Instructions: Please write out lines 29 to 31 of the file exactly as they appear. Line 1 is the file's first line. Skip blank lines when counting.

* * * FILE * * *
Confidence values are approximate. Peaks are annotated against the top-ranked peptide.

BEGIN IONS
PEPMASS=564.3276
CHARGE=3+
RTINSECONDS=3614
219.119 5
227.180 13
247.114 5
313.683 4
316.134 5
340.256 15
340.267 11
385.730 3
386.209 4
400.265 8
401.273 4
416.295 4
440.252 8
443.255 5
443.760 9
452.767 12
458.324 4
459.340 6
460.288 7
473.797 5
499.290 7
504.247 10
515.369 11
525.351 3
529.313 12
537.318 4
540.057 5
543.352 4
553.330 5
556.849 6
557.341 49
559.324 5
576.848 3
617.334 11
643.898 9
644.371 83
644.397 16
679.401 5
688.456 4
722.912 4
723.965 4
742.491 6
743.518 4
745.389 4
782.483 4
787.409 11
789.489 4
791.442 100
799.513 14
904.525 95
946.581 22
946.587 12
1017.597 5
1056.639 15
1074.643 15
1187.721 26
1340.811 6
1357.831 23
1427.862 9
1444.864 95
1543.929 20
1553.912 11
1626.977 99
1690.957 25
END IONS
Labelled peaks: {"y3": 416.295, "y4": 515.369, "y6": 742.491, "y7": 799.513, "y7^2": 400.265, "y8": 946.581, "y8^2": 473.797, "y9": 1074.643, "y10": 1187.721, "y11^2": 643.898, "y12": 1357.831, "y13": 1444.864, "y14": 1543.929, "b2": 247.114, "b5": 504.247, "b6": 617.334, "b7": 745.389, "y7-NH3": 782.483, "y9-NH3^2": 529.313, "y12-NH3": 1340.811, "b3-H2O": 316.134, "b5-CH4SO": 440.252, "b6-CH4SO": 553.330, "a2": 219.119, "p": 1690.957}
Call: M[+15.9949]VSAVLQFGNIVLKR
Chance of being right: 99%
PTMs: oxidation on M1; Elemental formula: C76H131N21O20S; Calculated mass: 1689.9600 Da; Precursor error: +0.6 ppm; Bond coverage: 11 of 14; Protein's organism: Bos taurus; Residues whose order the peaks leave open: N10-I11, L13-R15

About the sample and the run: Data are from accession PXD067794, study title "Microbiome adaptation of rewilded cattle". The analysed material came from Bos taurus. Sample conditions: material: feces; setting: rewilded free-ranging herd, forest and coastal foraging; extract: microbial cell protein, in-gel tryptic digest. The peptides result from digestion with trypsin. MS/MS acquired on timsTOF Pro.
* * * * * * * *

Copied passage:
525.351 3
529.313 12
537.318 4